A former English teacher fired for gross misconduct over allegations he had an "inappropriate relationship" with a sixth-year pupil has won his unfair dismissal claim against North Ayrshire Council.
Ian Wark, aged 30, who taught at Largs Academy, had wanted his job back, but was struck off the register by the General Teaching Council for Scotland with effect from March this year, after its disciplinary subcommittee found him guilty of "relevant misconduct".
Now a Glasgow employment tribunal has ruled that Mr Wark was unfairly dismissed and has continued the case to decide on compensation. Its full written reasons are not yet available.
Mr Wark is entitled to apply to the GTC to have his name restored to the register. The purpose of this, a council spokesman said, is "to show that the person is now suitable to be on the register of teachers and is not an opportunity to rehear the original case".
The tribunal had heard how the 16-year-old girl's mother complained to the headteacher when she discovered her daughter was closely involved with Mr Wark. When challenged, Mr Wark told education officials: "I am ashamed of my unwise behaviour."
He was instructed not to see the girl again - but not, he claimed, officially in writing.
He was fired for engaging in an "inappropriate and furtive relationship"
with the same pupil nine months later. Her mother had seen some of the emails exchanged earlier between the two and realised the relationship was much more serious than first suspected.
Mr Wark said he had only contacted her twice since being instructed not to, to warn her that his former girlfriend might be after her and that journalists were asking questions.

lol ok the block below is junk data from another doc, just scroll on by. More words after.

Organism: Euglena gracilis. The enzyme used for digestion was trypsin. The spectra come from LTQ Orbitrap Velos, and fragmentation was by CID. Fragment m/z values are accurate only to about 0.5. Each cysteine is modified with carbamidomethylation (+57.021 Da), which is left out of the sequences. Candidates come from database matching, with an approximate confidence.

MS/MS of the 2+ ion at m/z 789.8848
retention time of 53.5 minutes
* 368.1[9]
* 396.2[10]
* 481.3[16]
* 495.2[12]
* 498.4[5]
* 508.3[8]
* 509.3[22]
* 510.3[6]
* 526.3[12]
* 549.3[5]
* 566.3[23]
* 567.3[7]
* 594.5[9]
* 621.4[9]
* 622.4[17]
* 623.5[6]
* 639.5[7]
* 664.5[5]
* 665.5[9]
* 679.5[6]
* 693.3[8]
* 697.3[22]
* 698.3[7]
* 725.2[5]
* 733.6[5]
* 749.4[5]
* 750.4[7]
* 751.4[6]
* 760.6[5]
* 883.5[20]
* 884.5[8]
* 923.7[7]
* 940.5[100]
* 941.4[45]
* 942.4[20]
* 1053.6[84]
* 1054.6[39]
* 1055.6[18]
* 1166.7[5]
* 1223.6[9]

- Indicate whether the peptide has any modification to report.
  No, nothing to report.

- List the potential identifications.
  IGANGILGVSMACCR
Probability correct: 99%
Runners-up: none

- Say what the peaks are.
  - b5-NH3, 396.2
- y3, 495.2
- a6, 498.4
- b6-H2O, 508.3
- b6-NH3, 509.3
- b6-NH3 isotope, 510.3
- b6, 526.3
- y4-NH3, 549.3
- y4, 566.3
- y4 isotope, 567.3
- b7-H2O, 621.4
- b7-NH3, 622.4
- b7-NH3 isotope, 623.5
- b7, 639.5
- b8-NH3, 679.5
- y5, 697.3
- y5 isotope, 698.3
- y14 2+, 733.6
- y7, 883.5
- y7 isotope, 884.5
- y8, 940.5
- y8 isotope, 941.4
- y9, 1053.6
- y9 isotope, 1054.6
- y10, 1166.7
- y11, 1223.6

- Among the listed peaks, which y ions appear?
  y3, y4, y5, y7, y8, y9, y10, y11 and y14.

One email from the pupil to a friend said: "I think we are pretty much going to get together but nobody can know about it. If we were caught, he would probably lose his job as it would be seen as him abusing his position."
There were also references to dreams they had told each other about and the email continues: "What do you think I should do? He is 28 and is my English teacher."
The council said that, by contacting the pupil again, Mr Wark had undermined his professional standing as a teacher. He had also breached categorical assurances not to have any further contact with her after school hours.
John Travers, North Ayrshire's director of education, said: "The pattern of the relationship which had been described was well beyond the bounds of what would be expected of a teacher and a pupil in his charge.
"We had been given a picture of a steadily escalating relationship between Ian Wark and the pupil which had moved from exchanging email addresses and mobile phone numbers to daily contact in language which was unprofessional and inappropriate for communications between a teacher and pupil.
"It progressed to the position they were having secret meetings, exchanging gifts and she was visiting his flat for several hours into the early hours of the morning."
Mr Wark, from West Kilbride, Ayrshire, whose case was supported by his union, the Educational Institute of Scotland, said the relationship was purely platonic and there had never been any physical intimacy.
He told the tribunal it was an innocent friendship and they had met up to exchange Christmas presents, then gone back to his flat. He said he was happy to give a categorical assurance he would end the relationship and did so, but was later sacked after he sent her a text message to warn her about his ex-girlfriend, a former pupil at Largs Academy.
Mr Wark told the tribunal: "I acknowledge the fact that I should not have contacted her. I do not feel what I was doing was in any way, shape or form an attempt to rekindle our friendship. I was never given the instruction in any official written capacity."
Mr Wark agreed he also contacted the pupil again to warn her not to speak to the press.